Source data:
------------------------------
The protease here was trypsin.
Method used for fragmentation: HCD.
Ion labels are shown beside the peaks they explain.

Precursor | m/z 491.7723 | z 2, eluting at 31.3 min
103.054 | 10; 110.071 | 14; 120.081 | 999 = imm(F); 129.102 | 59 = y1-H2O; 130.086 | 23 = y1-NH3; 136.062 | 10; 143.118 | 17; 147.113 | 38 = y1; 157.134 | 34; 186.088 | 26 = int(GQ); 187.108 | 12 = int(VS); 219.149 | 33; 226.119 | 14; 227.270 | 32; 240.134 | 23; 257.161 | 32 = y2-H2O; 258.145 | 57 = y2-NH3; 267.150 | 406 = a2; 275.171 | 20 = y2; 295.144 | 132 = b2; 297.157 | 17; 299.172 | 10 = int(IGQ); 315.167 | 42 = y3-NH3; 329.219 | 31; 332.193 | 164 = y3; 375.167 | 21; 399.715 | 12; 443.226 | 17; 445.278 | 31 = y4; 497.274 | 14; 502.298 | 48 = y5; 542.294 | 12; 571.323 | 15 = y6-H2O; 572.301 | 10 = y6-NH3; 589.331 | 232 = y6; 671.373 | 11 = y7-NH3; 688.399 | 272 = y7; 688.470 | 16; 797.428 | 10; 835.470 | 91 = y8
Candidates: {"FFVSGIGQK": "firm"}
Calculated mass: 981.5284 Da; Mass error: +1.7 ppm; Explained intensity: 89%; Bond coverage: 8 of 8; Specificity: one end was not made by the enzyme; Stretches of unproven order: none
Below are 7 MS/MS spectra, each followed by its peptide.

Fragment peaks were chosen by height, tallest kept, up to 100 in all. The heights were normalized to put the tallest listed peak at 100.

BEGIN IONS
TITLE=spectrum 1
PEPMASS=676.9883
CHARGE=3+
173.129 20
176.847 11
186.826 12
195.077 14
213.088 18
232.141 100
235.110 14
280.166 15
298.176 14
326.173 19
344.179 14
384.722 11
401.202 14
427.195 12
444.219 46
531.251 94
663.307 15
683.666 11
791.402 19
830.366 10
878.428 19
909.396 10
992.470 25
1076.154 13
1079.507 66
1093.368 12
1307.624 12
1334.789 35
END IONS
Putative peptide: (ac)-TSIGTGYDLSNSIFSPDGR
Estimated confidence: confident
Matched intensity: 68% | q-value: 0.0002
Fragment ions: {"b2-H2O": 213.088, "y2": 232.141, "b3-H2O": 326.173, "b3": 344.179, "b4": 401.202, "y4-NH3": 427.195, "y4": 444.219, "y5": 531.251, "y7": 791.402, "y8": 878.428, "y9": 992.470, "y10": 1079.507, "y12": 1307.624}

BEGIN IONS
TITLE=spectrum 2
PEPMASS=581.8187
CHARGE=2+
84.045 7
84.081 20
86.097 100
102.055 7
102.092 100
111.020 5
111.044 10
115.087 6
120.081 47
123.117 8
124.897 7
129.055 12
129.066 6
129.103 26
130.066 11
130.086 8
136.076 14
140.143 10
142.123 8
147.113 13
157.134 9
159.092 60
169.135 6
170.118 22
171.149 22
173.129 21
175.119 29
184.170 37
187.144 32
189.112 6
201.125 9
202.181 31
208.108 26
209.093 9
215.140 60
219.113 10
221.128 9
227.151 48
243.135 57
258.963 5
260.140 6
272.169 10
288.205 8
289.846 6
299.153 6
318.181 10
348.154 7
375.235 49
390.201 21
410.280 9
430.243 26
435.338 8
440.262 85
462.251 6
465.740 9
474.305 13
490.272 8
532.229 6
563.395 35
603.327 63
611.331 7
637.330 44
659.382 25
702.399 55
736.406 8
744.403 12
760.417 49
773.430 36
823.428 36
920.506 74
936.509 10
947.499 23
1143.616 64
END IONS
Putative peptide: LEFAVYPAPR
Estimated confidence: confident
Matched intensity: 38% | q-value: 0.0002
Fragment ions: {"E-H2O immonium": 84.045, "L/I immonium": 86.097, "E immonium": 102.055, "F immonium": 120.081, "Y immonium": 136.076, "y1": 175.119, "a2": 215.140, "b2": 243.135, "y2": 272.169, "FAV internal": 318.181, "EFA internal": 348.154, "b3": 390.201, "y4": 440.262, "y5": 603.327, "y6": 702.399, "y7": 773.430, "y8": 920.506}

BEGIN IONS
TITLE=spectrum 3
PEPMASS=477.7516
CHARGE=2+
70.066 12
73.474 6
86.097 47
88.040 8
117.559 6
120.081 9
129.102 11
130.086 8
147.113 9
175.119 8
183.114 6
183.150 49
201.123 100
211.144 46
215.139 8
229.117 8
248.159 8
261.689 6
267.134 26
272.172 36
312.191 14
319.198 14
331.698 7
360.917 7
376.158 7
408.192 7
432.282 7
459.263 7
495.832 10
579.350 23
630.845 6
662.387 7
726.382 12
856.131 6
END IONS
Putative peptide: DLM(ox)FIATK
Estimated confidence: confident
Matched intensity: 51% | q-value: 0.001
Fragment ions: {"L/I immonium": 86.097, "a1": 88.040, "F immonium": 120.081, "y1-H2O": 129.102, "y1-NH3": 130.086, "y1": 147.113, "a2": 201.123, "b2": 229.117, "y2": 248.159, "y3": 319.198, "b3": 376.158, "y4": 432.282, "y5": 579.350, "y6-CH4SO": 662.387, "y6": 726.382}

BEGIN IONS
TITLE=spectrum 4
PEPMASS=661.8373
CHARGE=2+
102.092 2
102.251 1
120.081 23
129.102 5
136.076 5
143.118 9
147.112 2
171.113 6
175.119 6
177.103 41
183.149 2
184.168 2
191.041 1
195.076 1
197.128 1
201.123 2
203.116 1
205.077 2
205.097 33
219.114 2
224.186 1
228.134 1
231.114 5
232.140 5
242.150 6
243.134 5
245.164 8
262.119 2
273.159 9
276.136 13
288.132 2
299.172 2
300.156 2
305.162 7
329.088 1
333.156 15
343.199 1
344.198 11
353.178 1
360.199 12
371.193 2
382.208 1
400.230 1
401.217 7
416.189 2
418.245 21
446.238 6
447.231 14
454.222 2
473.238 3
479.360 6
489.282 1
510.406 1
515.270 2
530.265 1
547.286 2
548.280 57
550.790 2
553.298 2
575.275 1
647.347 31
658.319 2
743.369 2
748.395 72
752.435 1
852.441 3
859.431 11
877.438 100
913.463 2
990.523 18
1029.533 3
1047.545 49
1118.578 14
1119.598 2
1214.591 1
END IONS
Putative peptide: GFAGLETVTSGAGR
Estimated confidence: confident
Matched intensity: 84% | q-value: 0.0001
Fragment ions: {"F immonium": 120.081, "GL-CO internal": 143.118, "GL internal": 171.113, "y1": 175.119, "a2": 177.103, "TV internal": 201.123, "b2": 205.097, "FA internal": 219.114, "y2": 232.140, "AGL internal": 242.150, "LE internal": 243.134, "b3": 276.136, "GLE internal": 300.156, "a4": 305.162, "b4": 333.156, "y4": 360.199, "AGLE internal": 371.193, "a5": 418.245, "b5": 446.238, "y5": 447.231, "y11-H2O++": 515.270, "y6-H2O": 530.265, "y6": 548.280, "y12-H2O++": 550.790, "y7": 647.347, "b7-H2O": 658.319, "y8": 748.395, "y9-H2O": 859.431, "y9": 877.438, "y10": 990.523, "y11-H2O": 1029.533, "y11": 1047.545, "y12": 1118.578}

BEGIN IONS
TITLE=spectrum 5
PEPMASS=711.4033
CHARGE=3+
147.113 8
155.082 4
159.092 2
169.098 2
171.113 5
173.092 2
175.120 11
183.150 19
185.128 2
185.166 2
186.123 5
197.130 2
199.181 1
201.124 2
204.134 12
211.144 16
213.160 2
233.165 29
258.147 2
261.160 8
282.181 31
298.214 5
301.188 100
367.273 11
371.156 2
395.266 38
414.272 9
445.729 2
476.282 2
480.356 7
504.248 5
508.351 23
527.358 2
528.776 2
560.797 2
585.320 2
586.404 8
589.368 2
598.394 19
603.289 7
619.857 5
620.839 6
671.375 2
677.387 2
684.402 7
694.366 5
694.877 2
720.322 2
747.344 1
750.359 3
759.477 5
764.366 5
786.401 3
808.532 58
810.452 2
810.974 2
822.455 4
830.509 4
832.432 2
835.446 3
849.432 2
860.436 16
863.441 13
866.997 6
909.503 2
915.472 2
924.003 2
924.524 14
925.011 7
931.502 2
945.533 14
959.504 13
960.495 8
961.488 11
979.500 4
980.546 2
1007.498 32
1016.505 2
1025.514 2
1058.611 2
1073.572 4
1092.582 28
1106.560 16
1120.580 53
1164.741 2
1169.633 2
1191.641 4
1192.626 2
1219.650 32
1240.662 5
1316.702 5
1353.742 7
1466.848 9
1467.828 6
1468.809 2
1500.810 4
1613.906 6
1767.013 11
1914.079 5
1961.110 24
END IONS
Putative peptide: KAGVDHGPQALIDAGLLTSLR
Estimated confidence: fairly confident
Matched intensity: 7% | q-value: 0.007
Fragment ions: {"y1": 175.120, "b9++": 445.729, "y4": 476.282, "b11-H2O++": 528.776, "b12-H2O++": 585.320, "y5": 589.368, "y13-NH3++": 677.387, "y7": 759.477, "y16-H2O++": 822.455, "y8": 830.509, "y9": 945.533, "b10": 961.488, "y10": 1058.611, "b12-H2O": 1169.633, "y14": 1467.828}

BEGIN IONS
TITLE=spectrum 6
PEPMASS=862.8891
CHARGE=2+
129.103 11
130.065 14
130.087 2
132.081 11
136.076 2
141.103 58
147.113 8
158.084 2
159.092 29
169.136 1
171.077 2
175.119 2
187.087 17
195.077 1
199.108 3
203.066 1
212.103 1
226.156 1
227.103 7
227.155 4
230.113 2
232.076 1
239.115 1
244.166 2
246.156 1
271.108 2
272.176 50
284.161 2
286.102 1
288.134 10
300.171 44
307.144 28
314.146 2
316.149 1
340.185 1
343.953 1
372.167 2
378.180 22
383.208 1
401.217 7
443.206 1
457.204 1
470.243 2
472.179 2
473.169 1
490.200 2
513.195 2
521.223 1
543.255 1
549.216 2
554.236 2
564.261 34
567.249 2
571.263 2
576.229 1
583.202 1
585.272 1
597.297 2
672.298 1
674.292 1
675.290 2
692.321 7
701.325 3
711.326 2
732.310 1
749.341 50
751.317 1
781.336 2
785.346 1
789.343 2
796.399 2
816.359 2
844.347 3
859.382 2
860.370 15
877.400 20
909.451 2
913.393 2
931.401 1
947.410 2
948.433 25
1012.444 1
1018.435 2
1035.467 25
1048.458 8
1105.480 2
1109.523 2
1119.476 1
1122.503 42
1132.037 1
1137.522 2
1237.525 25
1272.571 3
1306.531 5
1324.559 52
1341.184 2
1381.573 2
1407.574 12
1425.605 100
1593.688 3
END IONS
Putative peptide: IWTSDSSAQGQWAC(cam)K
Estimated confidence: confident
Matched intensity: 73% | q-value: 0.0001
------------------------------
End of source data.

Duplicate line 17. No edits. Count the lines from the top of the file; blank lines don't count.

195.077 14